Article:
The Lynchburg skyline. Photo by Rachel Mahoney.

When it comes to post-pandemic job and economic recovery, the Lynchburg area has found itself slower on the rebound than other parts of the state — but that’s just the latest hurdle in overall sluggishness that’s persisted since the 2008 recession.

While employment numbers have improved, the Lynchburg metropolitan area, which includes the surrounding counties of Amherst, Appomattox, Bedford and Campbell, hasn’t gotten back to pre-pandemic numbers, and hasn’t even come close to employment levels prior to the recession, census and labor data shows.

Job loss in the metro has outpaced gains to the tune of 6,300 positions in that timeframe, according to data from the Bureau of Labor Statistics. Before the pandemic hit, the area was still more than 3,000 jobs behind pre-recession levels.

Lynchburg has felt the deepest impact of that — the city has seen employment fall by 6,800 since 2008, which makes for a decline of more than 12%. Even compared to 2010, when the recession was having the greatest impact on employment and unemployment, the city is still down by almost 4,000 working individuals.

Along with other economic factors, this painted something of a grim outlook for the Hill City when stacked against other Virginia metro areas in the State of the Commonwealth Report, compiled by the Dragas Center for Economic Analysis and Policy at Old Dominion University. Published at the end of 2021, the report graphed economic recovery measures among Virginia metros since the pandemic hit, as well as trends since 2010 — the lowest post-recession point in many respects. (For previous coverage, see “ODU report warns Virginia is ‘pulling part.'”)

Robert McNab, director of Dragas, points out in the report that many Virginia metro areas didn’t grow over the last decade, which contributes to the state’s economy lagging behind the country’s overall. Even ODU’s home turf in Hampton Roads saw anemic growth during that period, he said in an interview, leading to concerted discussions on growth strategies.

Among many measures over the past decade, including real GDP growth, personal income growth, employment and civilian labor force growth, Dragas’ report shows the Lynchburg metro area clocking in among the slowest — or fastest shrinking.

The report is one that the Lynchburg Regional Business Alliance has relied on for years to provide a snapshot of the local economy, said CEO Megan Lucas. She and others from the alliance met up with Dragas folks in April, and, still trying to get a handle on what’s driving some of those numbers and trends, Lucas said the alliance will start commissioning a deeper annual  report on Lynchburg’s economic performance later this year.

Gross domestic product by metro area. Courtesy of ODU.

One measure where the Lynchburg metro area ranked dead last in the state among Dragas’ numbers was in compound annual real GDP growth, which shrank by 0.7% between the 2010 post-recession “trough” and 2020.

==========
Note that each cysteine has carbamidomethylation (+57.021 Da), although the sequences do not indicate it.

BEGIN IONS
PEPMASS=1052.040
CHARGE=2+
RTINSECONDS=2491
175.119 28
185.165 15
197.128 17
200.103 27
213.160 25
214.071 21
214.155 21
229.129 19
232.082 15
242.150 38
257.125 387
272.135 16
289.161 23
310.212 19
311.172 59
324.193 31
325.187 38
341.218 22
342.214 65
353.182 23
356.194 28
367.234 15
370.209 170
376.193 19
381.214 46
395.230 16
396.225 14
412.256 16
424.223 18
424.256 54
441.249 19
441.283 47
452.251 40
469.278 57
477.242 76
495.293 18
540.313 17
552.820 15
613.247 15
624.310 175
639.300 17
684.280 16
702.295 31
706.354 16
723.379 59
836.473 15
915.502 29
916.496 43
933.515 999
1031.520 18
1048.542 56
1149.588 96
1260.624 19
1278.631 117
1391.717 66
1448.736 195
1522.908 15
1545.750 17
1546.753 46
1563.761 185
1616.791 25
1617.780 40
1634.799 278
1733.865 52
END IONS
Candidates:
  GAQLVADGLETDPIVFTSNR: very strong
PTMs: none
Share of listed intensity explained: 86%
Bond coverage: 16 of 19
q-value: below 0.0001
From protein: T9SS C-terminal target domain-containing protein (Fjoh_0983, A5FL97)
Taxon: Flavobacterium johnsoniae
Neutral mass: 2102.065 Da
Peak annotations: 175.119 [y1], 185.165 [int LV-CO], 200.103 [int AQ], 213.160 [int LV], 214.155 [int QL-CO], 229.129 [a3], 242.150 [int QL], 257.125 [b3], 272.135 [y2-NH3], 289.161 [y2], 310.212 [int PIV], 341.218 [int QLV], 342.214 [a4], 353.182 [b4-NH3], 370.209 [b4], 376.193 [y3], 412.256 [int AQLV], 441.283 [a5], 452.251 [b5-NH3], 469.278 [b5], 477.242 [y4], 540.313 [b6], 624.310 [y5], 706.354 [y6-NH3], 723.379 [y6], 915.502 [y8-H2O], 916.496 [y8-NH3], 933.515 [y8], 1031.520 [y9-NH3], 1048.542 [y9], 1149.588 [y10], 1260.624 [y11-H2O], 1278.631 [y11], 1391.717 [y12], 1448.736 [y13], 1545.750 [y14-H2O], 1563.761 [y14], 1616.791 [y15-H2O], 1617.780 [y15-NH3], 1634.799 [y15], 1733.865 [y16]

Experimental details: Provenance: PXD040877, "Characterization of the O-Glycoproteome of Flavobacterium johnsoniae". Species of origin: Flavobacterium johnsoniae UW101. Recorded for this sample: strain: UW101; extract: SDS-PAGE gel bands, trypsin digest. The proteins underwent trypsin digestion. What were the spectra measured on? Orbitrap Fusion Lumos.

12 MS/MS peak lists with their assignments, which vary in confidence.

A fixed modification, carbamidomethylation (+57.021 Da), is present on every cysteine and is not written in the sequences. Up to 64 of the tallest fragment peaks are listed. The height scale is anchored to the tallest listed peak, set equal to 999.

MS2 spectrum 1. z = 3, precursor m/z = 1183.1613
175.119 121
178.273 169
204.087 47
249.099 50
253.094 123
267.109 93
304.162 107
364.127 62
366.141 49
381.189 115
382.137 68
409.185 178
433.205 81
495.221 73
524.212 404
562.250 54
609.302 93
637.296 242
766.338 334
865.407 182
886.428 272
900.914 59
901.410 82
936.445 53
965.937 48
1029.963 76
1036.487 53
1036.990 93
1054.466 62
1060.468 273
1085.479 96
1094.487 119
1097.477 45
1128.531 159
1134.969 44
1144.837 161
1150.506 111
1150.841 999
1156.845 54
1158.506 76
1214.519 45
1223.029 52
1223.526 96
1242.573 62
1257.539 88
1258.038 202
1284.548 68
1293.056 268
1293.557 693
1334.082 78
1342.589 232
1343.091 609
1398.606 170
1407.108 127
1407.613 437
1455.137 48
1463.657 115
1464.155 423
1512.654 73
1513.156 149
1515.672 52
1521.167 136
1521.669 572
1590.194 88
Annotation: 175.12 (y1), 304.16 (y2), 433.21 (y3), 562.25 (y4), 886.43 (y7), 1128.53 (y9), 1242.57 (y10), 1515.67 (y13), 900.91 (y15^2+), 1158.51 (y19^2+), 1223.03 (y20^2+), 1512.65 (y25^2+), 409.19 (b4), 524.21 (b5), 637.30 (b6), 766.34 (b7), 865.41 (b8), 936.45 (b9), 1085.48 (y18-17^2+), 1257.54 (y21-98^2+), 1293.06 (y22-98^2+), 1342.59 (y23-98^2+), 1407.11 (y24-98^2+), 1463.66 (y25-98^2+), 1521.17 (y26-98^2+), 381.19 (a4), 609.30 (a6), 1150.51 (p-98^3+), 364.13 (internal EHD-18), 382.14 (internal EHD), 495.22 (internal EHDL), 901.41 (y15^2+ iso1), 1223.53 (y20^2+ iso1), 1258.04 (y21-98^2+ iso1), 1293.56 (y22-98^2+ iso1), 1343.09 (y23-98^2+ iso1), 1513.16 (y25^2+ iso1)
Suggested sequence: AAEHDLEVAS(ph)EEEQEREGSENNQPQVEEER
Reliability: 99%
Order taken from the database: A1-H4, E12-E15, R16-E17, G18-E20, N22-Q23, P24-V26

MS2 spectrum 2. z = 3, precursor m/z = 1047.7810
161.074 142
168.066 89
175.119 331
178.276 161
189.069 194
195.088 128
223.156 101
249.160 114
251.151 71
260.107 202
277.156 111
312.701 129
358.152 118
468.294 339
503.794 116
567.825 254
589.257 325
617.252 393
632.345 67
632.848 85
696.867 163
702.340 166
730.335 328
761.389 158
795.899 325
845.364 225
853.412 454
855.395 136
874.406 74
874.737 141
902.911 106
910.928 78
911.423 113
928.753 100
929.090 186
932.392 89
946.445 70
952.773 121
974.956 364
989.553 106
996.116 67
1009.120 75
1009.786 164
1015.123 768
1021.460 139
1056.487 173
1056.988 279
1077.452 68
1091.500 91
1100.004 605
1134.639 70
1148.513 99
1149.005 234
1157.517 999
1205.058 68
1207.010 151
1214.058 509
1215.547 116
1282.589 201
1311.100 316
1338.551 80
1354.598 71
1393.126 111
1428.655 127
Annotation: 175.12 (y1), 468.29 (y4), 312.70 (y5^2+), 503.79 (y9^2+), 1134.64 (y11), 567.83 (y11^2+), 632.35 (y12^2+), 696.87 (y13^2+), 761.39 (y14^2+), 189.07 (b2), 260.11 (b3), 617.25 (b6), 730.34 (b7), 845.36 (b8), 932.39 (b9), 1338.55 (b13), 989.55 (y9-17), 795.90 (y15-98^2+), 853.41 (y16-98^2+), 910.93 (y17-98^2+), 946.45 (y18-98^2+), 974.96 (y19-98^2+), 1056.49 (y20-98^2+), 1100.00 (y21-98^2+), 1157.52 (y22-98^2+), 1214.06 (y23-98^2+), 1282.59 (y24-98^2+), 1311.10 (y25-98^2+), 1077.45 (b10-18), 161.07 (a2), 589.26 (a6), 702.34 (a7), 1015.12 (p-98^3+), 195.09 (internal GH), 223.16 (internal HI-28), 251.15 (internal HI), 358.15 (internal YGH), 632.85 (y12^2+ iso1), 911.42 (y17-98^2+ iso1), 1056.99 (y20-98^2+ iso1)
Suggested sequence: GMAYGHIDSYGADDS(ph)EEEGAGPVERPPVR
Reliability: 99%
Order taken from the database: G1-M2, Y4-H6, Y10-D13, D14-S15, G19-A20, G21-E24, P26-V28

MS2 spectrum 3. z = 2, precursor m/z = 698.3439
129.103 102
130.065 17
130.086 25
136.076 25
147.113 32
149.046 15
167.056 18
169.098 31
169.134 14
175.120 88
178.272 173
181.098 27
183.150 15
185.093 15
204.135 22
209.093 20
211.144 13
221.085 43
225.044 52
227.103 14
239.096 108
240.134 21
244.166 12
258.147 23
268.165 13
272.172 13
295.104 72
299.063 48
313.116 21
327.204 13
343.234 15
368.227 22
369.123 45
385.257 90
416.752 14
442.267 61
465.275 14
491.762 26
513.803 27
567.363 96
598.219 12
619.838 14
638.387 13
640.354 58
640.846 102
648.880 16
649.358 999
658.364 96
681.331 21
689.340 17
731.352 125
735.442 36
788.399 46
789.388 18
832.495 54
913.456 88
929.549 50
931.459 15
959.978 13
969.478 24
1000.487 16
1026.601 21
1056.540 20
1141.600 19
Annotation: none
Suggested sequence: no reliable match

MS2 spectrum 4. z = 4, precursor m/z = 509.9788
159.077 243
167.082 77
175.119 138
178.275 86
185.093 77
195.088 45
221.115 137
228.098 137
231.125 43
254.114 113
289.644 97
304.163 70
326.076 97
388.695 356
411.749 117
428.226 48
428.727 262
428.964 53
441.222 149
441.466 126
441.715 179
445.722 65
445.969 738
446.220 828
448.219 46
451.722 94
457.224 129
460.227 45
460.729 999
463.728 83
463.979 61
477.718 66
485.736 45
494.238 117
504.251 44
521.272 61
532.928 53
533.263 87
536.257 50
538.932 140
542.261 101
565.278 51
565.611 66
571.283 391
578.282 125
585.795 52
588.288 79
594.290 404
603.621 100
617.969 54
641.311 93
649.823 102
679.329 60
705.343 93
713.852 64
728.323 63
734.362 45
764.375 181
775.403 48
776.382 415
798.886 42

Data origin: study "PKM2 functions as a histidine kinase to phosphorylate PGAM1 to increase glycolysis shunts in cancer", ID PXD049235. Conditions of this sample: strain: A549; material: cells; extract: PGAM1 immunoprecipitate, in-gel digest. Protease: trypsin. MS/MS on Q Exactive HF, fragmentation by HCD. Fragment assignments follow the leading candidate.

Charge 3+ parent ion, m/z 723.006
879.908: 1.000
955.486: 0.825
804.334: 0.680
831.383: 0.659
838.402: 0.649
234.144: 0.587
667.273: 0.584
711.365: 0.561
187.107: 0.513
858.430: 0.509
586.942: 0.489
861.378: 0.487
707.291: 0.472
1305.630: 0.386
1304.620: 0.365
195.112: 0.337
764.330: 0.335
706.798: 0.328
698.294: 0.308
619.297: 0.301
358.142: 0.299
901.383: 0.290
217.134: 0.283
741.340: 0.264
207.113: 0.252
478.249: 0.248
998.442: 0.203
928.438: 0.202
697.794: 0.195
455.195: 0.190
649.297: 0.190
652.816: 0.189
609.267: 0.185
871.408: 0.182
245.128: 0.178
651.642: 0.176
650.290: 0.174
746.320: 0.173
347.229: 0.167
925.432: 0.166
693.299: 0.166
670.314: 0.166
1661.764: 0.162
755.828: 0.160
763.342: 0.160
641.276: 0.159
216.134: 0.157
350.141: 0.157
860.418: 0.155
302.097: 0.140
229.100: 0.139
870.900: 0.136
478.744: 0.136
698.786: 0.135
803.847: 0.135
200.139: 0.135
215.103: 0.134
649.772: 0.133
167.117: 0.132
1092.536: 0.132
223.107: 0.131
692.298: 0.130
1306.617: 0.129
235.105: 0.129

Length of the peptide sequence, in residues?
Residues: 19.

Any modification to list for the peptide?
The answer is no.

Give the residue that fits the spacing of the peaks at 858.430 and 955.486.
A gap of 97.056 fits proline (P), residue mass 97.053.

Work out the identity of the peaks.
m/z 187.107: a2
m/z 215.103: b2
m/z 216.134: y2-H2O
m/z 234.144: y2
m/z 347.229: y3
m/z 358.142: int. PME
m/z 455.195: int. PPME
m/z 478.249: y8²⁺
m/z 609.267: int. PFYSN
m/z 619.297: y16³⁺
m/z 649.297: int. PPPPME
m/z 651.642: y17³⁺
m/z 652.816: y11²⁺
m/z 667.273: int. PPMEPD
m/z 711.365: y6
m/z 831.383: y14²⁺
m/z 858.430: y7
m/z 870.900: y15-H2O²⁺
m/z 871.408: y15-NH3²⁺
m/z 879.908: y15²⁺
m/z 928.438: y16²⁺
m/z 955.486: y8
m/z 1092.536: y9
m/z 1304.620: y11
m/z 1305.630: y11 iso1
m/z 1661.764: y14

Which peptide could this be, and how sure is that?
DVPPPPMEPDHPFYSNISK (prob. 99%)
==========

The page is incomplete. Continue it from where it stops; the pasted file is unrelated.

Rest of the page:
“If your real GDP … is essentially stagnant or decreasing over time, that is a sign that the region is not only failing to produce additional goods and services, but more likely it’s falling behind its peer metro areas,” McNab said.

Lucas said the alliance is turning its focus to the Lynchburg metro’s industry clusters as the result of talks with Dragas. Recent data published by the alliance through a JobsEQ report shows trends and forecasts for employment in different industries and by occupation, and it’s equally dim.

Notably, few industries are projected to see employment growth through 2030 around Lynchburg, according to the report. Health care is expected to grow the most, while the education and consumer services sectors are projected for modest growth.

Every other sector is projected to decline.

Lucas said the shrinking manufacturing employment — the second-largest sector in the area with 13.8% of workers — is driven by automation, whereas the growing education and health sectors are population driven. Together, education and health employees make up about a quarter of the area’s workforce, according to the alliance’s report.

Lucas said major employers that have left the metro over the past few years have done so for corporate reasons, like downsizing or buyouts, and the focus now for existing businesses is on retention and education to train more skilled workers who’re equipped for that automated workplace.

And demand for a degree is what’s driving any and all job growth around Lynchburg.

Projections from the alliance’s JobsEQ report show a shrinking job market for anyone without a degree, including positions that require previous experience and long-term training. Jobs that require a two-year certificate or bachelor’s degree are projected to grow marginally by 0.1% and 0.2% per year, respectively, while those requiring postgraduate degrees should see growth by 0.6%.

Change in civilian labor force. Courtesy of ODU.

Along with declining employment, the Dragas report shows that the region’s workforce participation rate has been shrinking, with fewer people working or in the market for a job in the first place.